Quantum signal processing (QSP) represents a real scalar polynomial of degree $d$ using a product of unitary matrices of size $2\times 2$, parameterized by $(d+1)$ real numbers called the phase factors. This innovative representation of polynomials has a wide range of applications in quantum computation. When the polynomial of interest is obtained by truncating an infinite polynomial series, a natural question is whether the phase factors have a well defined limit as the degree $d\to \infty$. While the phase factors are generally not unique, we find that there exists a consistent choice of parameterization so that the limit is well defined in the $\ell^1$ space. This generalization of QSP, called the infinite quantum signal processing, can be used to represent a large class of non-polynomial functions. Our analysis reveals a surprising connection between the regularity of the target function and the decay properties of the phase factors. Our analysis also inspires a very simple and efficient algorithm to approximately compute the phase factors in the $\ell^1$ space. The algorithm uses only double precision arithmetic operations, and provably converges when the $\ell^1$ norm of the Chebyshev coefficients of the target function is upper bounded by a constant that is independent of $d$. This is also the first numerically stable algorithm for finding phase factors with provable performance guarantees in the limit $d\to \infty$.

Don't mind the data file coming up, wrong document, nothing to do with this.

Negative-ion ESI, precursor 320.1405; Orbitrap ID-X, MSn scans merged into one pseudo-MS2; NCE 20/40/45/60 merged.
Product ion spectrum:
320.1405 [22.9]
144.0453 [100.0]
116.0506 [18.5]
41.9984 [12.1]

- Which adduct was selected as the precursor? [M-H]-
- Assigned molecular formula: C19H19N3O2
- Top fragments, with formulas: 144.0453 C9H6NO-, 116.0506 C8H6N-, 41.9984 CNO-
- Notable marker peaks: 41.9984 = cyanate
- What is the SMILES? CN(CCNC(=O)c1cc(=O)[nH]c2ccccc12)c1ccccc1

Thanks. We have received your report. If we find this content to be in
violation of our guidelines,
we will remove it.

Ok